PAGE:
Friday, 30 August 2013

Refugees And Their Livestock In Chad

Interesting article from IRIN looking at the challenges of hosting nomadic pastoralists, who fleeing Darfur (and other places), with their livestock, in Chad. The article talks about the government/UNHCR attempts to move them to a camp where, they say, these herders will be able to seek pasture for their animals. The UNHCR makes a very good point:
"How do you deal with an emergency for people who believe national borders don't exist? You cannot fix them [in a location]; it will not work. There is a need for innovative approaches," said Mamadou Dian Balde, the UNHCR deputy representative in Chad.
"They need freedom of movement, a large area, a settlement, not a camp per se. But how do you do this in a durable way? There is a need to develop community-based programmes for livelihood sustenance."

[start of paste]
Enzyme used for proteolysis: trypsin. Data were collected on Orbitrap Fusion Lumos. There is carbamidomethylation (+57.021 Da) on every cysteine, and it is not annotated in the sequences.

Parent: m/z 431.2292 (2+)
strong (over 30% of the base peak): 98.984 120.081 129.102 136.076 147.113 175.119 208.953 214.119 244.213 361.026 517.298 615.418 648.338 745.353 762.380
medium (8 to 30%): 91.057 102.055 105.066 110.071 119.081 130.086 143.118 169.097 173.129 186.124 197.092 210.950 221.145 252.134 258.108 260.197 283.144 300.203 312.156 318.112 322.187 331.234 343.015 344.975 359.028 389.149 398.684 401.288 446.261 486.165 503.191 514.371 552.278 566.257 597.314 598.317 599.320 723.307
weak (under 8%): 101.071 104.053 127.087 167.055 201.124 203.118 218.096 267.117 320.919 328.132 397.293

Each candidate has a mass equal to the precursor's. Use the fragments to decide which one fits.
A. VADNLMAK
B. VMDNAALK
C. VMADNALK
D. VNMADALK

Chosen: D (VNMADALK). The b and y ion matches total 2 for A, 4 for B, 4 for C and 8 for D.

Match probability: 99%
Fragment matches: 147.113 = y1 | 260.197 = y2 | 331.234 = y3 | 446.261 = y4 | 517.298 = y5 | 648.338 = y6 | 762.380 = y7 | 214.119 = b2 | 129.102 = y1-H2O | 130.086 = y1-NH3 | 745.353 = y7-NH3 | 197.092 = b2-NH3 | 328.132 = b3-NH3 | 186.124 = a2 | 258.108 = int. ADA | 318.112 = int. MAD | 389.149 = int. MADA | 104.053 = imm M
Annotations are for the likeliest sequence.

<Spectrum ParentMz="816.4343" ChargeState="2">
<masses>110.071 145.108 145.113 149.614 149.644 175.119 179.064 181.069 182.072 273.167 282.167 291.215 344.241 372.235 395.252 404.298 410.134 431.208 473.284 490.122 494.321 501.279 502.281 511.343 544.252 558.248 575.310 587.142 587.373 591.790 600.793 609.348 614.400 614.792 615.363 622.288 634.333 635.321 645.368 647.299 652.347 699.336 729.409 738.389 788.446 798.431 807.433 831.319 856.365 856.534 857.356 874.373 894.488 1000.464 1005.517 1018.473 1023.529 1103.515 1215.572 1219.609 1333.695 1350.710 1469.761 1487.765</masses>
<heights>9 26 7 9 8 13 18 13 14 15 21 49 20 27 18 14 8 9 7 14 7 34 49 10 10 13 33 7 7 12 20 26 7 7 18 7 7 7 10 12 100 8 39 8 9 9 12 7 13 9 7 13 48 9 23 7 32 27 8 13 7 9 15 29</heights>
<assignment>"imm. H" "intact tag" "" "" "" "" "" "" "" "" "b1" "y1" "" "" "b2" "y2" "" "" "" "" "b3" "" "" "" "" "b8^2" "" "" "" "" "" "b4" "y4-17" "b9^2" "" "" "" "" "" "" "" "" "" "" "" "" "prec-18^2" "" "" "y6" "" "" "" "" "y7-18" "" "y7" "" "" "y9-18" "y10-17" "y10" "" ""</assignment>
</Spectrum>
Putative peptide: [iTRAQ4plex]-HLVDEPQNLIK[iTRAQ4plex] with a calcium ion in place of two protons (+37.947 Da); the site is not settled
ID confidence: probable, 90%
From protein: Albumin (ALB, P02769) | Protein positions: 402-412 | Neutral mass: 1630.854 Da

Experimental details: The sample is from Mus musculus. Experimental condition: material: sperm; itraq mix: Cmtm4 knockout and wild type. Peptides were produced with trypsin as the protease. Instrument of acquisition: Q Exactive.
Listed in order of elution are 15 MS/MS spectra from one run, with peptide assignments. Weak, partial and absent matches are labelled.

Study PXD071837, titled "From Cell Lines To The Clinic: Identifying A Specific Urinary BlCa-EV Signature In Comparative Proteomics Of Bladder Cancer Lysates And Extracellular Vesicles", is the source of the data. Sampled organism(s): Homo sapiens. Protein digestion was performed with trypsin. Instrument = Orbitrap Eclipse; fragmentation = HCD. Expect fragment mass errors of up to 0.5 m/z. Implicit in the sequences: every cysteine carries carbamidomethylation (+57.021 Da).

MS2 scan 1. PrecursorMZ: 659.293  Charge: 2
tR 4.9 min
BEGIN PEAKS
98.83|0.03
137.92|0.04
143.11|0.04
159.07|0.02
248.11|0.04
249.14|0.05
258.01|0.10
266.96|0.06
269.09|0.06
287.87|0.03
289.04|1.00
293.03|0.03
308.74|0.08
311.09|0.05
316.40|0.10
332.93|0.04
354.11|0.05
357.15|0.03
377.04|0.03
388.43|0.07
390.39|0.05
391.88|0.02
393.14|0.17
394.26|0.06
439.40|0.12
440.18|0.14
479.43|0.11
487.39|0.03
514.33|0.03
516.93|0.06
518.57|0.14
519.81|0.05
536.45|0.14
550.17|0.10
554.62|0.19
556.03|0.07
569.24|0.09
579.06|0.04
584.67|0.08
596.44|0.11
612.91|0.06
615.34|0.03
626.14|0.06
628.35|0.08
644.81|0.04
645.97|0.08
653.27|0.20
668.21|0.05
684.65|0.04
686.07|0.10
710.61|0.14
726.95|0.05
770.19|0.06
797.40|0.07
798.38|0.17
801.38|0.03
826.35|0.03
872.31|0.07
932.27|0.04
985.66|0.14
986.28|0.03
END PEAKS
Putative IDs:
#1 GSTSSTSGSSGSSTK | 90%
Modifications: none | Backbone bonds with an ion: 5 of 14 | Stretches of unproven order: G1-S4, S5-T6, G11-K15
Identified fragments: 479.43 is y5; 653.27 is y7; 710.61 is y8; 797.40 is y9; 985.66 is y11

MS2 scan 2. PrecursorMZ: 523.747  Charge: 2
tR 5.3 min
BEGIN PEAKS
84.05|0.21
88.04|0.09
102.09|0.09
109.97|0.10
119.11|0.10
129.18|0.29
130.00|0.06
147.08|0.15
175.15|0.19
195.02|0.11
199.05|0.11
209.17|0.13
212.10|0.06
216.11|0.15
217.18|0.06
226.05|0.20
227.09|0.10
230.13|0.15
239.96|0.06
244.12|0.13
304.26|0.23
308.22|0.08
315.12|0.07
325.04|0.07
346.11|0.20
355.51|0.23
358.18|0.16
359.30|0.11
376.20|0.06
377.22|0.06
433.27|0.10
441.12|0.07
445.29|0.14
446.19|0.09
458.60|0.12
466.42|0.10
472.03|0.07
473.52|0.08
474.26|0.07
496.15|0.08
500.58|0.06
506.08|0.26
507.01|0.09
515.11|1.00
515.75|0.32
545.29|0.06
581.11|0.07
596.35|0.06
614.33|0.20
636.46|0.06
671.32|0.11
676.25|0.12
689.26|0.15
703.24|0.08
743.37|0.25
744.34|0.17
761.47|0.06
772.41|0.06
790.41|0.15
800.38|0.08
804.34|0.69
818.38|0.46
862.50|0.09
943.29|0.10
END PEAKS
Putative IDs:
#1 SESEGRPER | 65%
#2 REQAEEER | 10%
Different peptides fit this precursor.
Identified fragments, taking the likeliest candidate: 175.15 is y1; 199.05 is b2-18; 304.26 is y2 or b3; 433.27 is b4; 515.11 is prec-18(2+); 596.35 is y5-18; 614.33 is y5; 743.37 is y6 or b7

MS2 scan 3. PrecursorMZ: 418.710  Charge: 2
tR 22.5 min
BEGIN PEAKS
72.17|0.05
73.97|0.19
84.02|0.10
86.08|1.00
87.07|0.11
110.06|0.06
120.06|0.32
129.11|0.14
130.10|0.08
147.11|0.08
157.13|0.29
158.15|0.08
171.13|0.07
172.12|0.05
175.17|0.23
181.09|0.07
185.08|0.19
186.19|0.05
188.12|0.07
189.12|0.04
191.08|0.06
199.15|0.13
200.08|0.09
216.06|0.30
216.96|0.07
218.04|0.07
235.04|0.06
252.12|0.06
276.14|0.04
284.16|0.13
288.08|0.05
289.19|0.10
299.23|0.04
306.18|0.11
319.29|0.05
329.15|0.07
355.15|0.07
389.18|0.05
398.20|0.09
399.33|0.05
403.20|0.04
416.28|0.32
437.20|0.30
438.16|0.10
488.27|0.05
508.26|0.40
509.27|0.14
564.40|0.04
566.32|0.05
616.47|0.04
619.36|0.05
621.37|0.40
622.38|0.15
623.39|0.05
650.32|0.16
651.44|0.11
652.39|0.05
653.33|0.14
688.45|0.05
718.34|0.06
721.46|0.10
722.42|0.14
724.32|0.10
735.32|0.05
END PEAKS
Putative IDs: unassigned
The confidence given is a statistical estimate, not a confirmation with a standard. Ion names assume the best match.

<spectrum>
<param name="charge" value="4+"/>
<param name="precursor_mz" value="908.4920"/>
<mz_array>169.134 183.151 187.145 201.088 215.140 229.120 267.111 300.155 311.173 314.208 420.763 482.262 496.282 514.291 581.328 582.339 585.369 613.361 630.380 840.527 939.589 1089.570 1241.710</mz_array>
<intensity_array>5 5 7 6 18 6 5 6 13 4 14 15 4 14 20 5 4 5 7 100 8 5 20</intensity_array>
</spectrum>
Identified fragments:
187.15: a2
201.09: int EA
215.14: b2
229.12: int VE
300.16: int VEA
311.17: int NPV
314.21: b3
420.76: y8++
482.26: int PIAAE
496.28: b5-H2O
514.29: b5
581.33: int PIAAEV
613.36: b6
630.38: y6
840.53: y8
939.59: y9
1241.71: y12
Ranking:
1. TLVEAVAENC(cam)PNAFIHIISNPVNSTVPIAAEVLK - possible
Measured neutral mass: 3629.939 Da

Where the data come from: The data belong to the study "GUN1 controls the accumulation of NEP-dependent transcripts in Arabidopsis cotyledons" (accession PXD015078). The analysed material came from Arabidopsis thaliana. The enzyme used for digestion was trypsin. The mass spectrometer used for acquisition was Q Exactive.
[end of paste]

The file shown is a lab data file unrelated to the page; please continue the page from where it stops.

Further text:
Supporting refugees who are nomadic pastoralists is always difficult and encampment has proved highly problematic. Creating spaces where pastoralists can continue their livelihood strategies is the best possible outcome. Of course, in practice that is a very complicated thing to do. Further complicated by local realities like this one (from the article):
The size of the new herds in Abgadam also remains unknown: local culture forbids the counting of household livestock as it is considered as a bad omen.  
Try working out whether the influx of animals will exceed the capacity of available grazing land when you aren't allowed to count the cattle. You have to say this for aid work, it is never boring.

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